For nearly 80 years, the Monaco Grand Prix has challenged drivers to tame the tight and twisty streets of a race track which winds its way through the second smallest nation on earth.
At just two square kilometres, and with the highest national population density in Europe, Monaco is unique on the Formula 1 calendar. That 350km/h race cars still do battle on its treacherous turns in the 21st century is testament to the enduring fascination of the Monaco Grand Prix.
For most in Formula 1, Monaco is in equal parts a trial and a joy; with the tight confines challenging everyone in the paddock but the history, glamour and unrivalled atmosphere stoking the flames of passion in all motorsport enthusiasts.
With unforgiving walls just centimetres away, drivers are given no margin for error, which makes Monaco one of the most mentally demanding races of the year. In terms of the cars, it may be tempting, logical even, to assume the slowest race on the calendar is the least demanding, but that could not be further from the truth. Monaco is not only a unique challenge for a driver; it places very special demands on a Formula 1 car as well.
The Principality of Monaco is the heady and glamorous location for round six of the 2008 Formula 1 World Championship. The 20 cars and drivers will compete around the 3.34km street circuit, racing between the Princes's Palace and the Mediterranean sea covered in some of the World's most lavish yachts.
The focus for the Vodafone McLaren Mercedes drivers, Lewis Hamilton and Heikki Kovalainen, will be on adding to the illustrious history of the team at the Monaco Grand Prix.
Since the start of the McLaren and Mercedes-Benz era, the team has won the race on five occasions. Mika Hakkinen in 1998, David Coulthard in 2000 and 2002, Kimi Raikkonen took the spoils in 2005 with Fernando Alonso claiming victory just ahead of then team-mate Lewis last year.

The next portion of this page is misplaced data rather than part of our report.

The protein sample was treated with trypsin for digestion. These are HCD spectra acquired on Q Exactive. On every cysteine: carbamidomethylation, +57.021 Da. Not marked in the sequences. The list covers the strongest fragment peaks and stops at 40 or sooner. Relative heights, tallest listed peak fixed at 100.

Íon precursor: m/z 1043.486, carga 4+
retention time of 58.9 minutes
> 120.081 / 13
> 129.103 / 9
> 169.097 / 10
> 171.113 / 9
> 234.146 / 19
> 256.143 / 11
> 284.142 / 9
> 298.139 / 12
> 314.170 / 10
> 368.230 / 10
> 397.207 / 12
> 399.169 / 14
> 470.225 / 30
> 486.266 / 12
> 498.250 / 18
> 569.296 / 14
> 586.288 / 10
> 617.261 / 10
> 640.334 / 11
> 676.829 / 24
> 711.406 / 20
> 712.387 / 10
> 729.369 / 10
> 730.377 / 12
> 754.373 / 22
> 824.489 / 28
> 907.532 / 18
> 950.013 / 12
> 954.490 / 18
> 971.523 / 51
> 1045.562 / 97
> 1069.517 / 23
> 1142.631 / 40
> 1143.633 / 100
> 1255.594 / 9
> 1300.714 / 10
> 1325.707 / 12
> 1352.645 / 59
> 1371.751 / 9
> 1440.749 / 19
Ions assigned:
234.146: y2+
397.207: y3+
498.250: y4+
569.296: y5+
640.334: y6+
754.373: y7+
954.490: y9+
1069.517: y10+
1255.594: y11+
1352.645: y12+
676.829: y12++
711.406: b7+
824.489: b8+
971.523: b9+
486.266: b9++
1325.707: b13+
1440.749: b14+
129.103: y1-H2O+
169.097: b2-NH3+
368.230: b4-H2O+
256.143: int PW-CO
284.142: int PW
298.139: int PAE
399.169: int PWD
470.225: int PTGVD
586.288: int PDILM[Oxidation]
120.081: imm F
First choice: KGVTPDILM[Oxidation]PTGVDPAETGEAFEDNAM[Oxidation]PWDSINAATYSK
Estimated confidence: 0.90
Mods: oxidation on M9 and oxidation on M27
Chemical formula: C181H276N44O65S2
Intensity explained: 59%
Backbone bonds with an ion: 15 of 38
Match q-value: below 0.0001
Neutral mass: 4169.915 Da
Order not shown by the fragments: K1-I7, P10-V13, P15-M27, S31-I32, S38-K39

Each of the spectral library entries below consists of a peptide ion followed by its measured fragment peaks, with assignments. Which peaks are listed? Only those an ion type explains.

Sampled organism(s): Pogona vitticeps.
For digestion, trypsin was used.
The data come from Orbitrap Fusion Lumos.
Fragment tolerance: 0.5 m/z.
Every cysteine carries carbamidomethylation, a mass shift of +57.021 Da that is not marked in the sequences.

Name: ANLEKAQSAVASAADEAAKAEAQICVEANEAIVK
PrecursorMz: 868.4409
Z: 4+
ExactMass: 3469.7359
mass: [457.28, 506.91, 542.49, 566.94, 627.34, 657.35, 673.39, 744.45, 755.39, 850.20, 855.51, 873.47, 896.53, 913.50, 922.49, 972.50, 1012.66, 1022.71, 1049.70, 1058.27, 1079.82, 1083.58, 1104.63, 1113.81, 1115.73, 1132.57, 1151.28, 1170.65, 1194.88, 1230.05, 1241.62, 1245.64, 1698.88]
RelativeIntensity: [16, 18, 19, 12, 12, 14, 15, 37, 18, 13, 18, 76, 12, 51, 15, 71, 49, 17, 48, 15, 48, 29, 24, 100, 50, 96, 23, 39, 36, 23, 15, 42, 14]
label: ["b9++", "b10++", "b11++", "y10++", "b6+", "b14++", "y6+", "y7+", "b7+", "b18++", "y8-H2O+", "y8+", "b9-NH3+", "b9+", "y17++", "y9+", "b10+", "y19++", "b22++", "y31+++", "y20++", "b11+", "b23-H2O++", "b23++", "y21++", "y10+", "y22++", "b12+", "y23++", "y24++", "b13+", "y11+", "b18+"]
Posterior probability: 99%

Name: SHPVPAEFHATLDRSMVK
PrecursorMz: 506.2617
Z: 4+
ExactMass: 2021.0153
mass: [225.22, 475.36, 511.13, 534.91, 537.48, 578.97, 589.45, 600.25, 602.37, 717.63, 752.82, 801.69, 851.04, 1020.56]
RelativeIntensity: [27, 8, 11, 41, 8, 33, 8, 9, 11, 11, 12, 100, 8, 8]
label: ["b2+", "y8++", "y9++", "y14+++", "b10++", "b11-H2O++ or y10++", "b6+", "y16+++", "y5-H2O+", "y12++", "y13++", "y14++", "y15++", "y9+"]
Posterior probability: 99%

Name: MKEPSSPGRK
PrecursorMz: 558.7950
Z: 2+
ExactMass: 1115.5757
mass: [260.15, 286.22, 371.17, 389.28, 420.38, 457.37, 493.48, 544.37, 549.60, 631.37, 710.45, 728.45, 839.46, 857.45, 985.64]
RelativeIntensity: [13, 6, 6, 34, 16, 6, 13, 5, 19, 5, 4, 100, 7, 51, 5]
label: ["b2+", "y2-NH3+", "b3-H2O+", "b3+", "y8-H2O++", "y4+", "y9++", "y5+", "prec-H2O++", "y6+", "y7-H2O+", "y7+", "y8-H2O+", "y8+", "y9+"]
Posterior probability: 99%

The connection to the race stretches back to the 60s, with Bruce McLaren taking the M2B to the track to make the marque's Formula 1 debut. In that time, the team has won a record 14 out of the 65 of Grands Prix staged in the Principality. This began with Alain Prost in 1984, kicking off a winning streak that stretched until 1993, with the exception of 1987. Five of these were at the hands of Ayrton Senna.
As part of the team's ongoing relationship with Steinmetz, creators of the world's finest diamonds, Lewis and Heikki will wear special diamond encrusted Monaco helmets for the race. Each helmet has the signature of the driver pavéd with a line of hundreds of Steinmetz's handcrafted diamonds. This also marks the first time that the Steinmetz logo - or any other sponsor's logo in Formula 1 history - has been incorporated into the design of the helmets through the application of diamonds.
Preview text and photos used with permission from Toyota and McLaren.com, no reuse for any reason.